The Core curriculum embodies the University of Dallas’ dedication to the pursuit of wisdom, truth and virtue as the proper and primary ends of education. It is a shared sequence taken by all undergraduates that consists of 19 courses in English, history, philosophy, theology, economics, politics, science, mathematics, language and fine arts. During their course of study, students read the great works that have shaped Western civilization and discuss these works with their peers in small classes with an average size of 16 students. Our 10:1 student-to-faculty ratio allows professors and students to engage in thoughtful, meaningful dialogue that develops critical thinking skills and inspires a love of intellectual inquiry that will serve students throughout their academic careers and the rest of their lives.
Learn more about the Core curriculum by exploring the choices below.
The Literary Tradition I, II, III & IV
American Civilization I & II
Western Civilization I & II
Philosophy and the Ethical Life
The Human Person
Philosophy of Being
Understanding the Bible
The Western Theological Tradition
Fundamentals of Economics
Principles of American Politics
Laboratory course in the biological sciences
Laboratory course in the physical sciences
Mathematics & Fine Arts
One course in each discipline
Knowledge of Ancient Greek, French, German, Italian, Latin or Spanish at an intermediate level is required. Depending on the language background of the student, this requirement may be fulfilled after taking between one and four classes.
While students will engage with far more texts than the ones represented in this list, these examples illustrate the kinds of works included in the Core curriculum.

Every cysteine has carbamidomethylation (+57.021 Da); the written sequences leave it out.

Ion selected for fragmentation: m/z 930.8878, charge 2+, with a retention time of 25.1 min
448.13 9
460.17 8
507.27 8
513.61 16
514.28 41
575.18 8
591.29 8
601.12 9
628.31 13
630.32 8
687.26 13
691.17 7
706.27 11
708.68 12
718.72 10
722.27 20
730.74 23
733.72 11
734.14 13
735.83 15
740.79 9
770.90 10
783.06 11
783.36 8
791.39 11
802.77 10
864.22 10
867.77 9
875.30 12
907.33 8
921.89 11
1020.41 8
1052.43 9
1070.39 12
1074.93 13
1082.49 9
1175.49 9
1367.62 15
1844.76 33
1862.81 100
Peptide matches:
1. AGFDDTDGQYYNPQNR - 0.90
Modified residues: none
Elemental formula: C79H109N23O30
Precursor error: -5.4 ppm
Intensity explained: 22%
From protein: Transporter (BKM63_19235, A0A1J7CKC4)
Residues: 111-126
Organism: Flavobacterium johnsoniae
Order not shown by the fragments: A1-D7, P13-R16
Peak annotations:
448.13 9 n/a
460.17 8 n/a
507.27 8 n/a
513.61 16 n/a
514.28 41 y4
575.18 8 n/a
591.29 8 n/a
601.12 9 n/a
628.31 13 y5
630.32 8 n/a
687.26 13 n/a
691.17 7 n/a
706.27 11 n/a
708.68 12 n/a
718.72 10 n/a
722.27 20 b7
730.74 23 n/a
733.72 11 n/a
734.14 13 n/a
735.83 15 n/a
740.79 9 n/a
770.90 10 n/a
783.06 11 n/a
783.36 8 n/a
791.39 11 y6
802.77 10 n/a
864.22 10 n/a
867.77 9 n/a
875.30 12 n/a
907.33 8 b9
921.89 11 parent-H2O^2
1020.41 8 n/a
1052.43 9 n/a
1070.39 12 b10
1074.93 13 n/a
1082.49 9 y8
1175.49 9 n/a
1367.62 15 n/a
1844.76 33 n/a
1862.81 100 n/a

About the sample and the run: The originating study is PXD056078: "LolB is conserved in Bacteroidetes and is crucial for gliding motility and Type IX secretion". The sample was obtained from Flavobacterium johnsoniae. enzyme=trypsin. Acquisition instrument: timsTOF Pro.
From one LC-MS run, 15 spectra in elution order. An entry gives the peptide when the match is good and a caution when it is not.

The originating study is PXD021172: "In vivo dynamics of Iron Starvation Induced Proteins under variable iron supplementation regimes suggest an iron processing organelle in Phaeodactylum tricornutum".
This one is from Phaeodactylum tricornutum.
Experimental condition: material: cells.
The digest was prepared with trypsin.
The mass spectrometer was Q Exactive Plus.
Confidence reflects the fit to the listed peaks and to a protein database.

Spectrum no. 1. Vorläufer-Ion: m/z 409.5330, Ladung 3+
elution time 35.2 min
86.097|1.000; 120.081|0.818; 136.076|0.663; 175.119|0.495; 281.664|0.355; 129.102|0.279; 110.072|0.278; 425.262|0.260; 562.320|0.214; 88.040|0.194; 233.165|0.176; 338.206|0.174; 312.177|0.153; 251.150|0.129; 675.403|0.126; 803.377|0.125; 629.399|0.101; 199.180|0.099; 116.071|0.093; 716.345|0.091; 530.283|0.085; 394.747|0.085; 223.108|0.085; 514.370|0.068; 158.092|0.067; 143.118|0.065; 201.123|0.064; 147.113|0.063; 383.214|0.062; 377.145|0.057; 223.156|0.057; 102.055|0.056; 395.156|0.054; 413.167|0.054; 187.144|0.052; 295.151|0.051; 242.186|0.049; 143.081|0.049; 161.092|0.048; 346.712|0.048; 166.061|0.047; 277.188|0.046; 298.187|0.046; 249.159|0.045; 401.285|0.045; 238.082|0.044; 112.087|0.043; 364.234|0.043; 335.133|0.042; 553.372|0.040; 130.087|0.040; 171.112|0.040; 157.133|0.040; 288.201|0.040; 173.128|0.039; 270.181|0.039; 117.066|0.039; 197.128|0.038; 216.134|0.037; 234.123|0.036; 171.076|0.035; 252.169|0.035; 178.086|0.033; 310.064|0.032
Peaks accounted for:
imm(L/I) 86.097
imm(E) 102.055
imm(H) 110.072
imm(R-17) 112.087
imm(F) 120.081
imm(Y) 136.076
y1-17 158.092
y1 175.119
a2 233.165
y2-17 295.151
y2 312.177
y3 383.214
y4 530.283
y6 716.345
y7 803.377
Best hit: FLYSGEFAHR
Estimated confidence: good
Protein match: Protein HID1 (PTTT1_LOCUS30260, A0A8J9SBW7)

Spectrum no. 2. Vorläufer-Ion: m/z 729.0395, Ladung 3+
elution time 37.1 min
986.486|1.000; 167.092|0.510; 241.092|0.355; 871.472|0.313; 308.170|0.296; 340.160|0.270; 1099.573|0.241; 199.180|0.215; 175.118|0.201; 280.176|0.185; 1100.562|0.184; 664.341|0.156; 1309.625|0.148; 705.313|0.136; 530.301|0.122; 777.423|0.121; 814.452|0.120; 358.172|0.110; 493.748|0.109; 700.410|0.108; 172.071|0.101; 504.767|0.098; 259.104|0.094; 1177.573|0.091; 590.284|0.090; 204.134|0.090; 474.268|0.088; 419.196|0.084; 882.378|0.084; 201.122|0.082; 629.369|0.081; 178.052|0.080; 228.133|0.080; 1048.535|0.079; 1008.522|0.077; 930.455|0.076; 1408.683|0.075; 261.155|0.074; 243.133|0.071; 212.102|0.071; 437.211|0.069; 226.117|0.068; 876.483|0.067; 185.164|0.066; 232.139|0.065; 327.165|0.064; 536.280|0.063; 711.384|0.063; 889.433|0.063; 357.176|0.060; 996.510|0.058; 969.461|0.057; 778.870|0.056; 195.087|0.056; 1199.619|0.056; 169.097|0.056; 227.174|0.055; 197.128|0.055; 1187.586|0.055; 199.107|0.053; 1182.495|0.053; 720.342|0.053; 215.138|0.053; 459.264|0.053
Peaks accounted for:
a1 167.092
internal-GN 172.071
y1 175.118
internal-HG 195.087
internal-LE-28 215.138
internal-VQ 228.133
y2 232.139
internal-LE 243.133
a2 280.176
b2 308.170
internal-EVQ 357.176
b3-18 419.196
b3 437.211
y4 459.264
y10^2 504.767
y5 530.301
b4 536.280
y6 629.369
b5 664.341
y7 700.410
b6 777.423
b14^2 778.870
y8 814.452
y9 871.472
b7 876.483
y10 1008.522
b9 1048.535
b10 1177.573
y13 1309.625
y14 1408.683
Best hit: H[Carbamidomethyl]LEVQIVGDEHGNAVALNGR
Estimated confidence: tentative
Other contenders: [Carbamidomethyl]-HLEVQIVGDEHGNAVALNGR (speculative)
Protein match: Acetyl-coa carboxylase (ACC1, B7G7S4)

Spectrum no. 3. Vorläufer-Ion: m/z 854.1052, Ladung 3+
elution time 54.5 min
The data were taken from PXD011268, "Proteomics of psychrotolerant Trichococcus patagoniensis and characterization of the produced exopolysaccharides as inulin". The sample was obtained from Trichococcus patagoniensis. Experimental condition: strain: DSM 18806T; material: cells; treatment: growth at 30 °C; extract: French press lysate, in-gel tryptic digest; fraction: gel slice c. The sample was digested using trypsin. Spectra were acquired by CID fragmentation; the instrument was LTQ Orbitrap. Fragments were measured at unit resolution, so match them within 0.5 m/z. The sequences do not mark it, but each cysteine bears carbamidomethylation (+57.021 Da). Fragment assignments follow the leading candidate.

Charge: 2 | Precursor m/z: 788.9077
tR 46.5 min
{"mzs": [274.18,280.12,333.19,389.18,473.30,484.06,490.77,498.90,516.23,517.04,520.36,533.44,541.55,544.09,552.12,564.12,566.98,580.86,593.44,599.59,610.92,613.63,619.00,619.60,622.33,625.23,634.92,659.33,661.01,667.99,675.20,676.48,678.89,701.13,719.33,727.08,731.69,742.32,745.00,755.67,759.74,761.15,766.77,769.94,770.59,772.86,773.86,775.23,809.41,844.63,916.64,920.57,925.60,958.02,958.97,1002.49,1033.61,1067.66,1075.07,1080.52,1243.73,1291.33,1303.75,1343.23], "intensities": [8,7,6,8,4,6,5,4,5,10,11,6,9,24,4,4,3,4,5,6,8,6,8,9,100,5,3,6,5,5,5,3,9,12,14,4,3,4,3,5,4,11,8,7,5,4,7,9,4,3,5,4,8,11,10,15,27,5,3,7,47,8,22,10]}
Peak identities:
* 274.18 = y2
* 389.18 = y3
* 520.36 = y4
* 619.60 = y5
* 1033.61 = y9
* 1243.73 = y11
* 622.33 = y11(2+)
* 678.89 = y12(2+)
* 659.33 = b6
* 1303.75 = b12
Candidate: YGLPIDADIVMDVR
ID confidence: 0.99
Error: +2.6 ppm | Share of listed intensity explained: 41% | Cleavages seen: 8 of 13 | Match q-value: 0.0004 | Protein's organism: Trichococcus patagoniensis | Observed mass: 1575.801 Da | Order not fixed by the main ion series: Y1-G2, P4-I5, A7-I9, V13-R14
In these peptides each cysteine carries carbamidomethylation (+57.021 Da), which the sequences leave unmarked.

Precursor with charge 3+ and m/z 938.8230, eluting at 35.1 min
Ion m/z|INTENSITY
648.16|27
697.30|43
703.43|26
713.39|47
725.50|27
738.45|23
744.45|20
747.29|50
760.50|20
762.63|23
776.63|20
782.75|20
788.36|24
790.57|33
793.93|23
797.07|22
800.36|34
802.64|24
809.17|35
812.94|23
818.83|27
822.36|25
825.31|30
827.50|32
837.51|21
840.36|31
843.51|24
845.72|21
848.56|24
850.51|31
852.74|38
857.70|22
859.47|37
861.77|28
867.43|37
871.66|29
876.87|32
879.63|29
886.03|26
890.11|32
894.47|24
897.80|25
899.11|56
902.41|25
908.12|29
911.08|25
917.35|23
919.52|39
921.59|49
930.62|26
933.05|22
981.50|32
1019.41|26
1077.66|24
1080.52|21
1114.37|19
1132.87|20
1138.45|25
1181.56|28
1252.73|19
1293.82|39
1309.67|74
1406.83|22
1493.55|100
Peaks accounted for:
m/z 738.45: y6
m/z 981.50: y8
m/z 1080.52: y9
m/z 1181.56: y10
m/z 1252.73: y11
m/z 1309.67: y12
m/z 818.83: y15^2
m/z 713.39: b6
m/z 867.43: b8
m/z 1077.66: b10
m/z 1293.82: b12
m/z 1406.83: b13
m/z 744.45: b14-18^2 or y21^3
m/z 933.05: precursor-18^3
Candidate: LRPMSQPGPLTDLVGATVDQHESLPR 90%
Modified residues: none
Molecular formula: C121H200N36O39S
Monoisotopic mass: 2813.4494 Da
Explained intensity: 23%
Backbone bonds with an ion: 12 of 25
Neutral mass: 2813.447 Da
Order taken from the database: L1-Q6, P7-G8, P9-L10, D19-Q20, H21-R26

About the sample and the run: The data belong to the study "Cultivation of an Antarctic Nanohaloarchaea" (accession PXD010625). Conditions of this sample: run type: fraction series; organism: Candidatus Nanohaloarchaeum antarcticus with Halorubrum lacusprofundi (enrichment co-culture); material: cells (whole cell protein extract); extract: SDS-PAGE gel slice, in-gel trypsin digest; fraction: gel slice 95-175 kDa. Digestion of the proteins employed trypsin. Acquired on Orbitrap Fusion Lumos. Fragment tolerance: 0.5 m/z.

Most students spend a semester during their sophomore year at the University of Dallas’ Rome campus, located just south of Rome. The courses in Rome are Core courses, which ensures the academic integrity of the program and keeps students on track for graduation.
As part of their studies, students enjoy frequent outings where they can walk in the
footsteps of the greatest thinkers in Western civilization, stroll among the ruins
of Ancient Rome and Greece (during the 10-day Greece trip), visit some of the most
beautiful and momentous sites of the Roman Catholic Church, perform recitations of
the Greek tragedies they’ve been studying in the actual theaters where the dramas
were once performed, and see the fields where ancient heroes fought and died in the
battles that shaped the course of history.
UD students not only read St. Augustine's Confessions in Rome, traveling to Ostia to marvel at the place in which, according to Book IX, St. Augustine and his mother, St. Monica, had a joint mystical vision of God -- they also travel 4.4 miles from the Irving campus to read the text with residents of South Irving.+ Read More
As you know if you’ve read even some of our first UD Reads book, "All the Light We Cannot See," it’s possible to build a radio from random, scavenged parts, as long as you can find the necessary random, scavenged parts, as Werner does in the book. This is also essentially what Assistant Professor and Department Chair of Physics Jacob Moldenhauer did as well: He scavenged parts from the Physics Department, and built a radio.+ Read More
The University of Dallas Board of Trustees announced today that it has unanimously selected Thomas S. Hibbs, Ph.D., BA '82 MA '83, to serve as the university's ninth president. The first alumnus of UD to be president, Hibbs has served as dean of the Honors College and distinguished professor of ethics and culture at Baylor University since 2003.+ Read More